“If I started saying, ‘It’s your job; you should do it,’ then it doesn’t yield the results I’m looking for, which is trying to minimize the impacts in the most expedient way possible,” she said.

County parks, which owns the beach, pitched in Saturday with personnel, a dump truck and other supplies, helping to leave the beach clean.

But Higgins, 56, concedes the process must be fixed so the environment isn’t paying the price for gaps in government responsibility.

“I’m not going to be here forever,” she said. “What happens when I’m not around? Who’s going to do this?”

You can reach Staff Writer Mary Callahan at 707-521-5249 or mary.callahan@pressdemocrat.com. On Twitter @MaryCallahanB.

In big win for coastal advocates, judge refuses to approve deal that would limit public from reaching Hollister Ranch beaches

Great news in our quest to establish the Coastal Trail at Hollister Ranch “The judge has rejected Hollister’s efforts to remove the Gaviota Coast Trail Alliance from the lawsuit and to marginalize the public.” The Alliance is made up of Coastwalk/CCTA, Gaviota Coastal Conservancy, California Coastal Protection Network, and Santa Barbara Trails Council and is committed to representing the public and securing reasonable public access to all 8.5 miles of the beaches and tidelands adjoining Hollister Ranch.”

“A continuous Coastal Trail from Gaviota State Park to Jalama has been COASTWALK’s goal for many years. Access across Hollister Ranch is an essential element, and this ruling is a step forward.” Stated Cea Higgins, Executive Director of Coastwalk/California Coastal Trail Association (CCTA), and a member of the Alliance Board of Directors.

February 11, 2019, LOS ANGELES TIMES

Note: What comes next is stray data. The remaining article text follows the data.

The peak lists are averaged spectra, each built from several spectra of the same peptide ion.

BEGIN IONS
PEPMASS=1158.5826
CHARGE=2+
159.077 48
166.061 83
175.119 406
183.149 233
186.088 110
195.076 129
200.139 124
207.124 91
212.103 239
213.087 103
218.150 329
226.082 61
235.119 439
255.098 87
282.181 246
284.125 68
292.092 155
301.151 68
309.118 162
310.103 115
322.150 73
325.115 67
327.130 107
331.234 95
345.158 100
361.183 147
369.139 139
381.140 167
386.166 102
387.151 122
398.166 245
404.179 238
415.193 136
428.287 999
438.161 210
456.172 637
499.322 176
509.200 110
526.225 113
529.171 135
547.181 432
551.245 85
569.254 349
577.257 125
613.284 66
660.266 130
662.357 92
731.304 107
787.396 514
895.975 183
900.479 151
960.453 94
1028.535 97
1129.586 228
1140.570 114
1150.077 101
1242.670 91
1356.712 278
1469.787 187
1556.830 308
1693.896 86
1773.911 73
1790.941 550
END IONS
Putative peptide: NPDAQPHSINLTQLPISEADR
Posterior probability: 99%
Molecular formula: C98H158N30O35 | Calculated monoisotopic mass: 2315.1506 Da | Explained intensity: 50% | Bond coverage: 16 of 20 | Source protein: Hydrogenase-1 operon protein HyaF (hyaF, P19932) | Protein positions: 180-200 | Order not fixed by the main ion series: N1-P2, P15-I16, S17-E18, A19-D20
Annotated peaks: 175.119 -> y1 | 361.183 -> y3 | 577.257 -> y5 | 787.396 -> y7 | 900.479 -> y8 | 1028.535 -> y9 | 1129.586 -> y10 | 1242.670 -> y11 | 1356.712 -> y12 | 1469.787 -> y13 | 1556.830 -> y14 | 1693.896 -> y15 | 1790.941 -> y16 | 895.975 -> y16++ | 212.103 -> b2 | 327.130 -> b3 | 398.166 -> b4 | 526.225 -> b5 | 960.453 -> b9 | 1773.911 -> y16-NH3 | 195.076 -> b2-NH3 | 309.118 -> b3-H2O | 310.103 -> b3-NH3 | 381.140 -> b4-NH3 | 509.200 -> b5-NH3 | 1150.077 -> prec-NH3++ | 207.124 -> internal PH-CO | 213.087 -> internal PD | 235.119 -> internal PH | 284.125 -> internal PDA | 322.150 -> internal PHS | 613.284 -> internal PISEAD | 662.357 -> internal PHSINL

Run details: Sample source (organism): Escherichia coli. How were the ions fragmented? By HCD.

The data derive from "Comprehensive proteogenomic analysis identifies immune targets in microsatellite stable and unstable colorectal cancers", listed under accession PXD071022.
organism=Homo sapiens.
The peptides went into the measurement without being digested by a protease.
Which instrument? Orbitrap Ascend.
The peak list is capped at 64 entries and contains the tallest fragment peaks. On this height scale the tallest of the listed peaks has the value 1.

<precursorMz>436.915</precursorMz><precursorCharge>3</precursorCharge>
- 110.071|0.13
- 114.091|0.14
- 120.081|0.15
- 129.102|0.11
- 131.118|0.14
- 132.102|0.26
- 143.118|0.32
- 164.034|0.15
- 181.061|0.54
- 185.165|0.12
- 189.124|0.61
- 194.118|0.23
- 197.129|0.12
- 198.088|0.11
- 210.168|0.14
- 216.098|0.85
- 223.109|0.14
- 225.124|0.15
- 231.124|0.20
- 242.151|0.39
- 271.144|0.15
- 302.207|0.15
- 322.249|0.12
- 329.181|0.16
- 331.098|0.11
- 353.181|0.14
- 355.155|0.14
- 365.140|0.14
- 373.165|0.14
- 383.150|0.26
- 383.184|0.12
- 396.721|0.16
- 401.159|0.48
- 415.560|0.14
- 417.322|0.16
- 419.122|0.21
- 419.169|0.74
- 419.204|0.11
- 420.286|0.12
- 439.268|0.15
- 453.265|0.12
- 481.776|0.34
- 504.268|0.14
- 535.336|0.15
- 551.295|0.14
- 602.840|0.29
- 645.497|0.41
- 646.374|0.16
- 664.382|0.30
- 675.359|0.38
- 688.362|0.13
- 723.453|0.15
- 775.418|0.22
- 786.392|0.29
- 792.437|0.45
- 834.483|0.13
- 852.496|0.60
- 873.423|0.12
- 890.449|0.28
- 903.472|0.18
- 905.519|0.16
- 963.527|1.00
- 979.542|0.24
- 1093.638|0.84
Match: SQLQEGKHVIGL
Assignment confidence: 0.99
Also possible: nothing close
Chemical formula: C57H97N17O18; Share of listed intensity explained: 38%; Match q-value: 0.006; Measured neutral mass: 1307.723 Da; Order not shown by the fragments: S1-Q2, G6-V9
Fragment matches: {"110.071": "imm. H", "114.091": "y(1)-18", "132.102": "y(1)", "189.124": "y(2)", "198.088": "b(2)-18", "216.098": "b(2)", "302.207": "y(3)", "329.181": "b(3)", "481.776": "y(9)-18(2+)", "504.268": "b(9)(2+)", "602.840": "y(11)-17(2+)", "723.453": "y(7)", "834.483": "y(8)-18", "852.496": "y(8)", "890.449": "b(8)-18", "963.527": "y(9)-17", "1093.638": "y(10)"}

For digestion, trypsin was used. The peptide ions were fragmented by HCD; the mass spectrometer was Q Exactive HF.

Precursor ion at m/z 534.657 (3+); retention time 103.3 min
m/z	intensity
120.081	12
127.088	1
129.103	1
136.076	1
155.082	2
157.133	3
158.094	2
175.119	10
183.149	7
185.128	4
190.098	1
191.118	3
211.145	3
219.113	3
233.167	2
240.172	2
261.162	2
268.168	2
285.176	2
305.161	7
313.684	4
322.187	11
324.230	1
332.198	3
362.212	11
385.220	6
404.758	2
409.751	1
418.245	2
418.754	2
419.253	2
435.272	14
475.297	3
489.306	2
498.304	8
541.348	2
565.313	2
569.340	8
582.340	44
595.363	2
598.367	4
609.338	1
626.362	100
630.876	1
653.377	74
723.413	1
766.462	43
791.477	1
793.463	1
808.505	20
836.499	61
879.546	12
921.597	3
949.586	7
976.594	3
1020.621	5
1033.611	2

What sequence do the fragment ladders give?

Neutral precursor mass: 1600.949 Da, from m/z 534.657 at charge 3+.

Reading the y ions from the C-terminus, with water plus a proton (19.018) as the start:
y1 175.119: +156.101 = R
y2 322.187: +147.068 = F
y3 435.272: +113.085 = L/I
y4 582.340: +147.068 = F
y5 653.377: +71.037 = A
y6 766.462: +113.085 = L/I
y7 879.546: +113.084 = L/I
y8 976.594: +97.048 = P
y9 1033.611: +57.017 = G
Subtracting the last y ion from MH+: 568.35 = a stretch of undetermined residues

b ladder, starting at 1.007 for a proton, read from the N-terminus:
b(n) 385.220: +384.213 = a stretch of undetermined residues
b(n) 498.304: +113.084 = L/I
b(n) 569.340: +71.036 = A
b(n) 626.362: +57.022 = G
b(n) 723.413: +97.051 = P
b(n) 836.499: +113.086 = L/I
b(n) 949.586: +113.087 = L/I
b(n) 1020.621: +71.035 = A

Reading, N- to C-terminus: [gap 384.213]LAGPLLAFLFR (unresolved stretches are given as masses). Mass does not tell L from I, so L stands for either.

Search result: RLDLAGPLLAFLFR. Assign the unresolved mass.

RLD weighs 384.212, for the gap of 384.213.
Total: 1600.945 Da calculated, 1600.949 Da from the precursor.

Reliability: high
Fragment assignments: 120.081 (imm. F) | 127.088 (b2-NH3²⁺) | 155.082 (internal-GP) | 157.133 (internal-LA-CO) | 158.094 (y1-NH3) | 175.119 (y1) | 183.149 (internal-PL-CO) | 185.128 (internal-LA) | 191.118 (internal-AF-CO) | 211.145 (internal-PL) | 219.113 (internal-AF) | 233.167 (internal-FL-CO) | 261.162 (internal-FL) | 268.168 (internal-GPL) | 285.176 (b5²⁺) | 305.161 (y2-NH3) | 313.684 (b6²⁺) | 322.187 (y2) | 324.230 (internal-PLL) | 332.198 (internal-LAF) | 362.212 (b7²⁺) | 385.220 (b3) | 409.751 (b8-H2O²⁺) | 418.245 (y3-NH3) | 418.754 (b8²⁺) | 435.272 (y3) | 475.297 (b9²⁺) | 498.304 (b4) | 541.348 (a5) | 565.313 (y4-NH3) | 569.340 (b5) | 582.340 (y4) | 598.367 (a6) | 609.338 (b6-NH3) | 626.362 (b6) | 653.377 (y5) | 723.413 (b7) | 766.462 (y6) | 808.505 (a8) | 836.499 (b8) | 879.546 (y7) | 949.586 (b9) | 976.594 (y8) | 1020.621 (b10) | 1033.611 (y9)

In a major victory for coastal advocates, a Santa Barbara judge has refused to approve a deal that would have allowed access to Hollister Ranch’s coastline only to landowners, their guests, visitors with guides, and those who could boat or paddle in from two miles away.

The settlement agreement, struck between the ranch and coastal officials behind closed doors, sparked public outrage last year after The Times published terms of the deal. The outcry became a flashpoint in the mounting pressure on state officials to ensure that California’s beaches are open to everyone — not just to those fortunate enough to own oceanfront property.

Hundreds of people have since lambasted the deal, calling on officials to fight harder against the ranch to open some of California’s most coveted beaches and surf breaks — still behind private gates after decades of legal battles and stalemates.

The backlash culminated in a coalition of advocates challenging the deal in a court intervention — stepping in, they said, to speak up for the public where the state had faltered.  —Rosanna Xia —-Click here to read the full article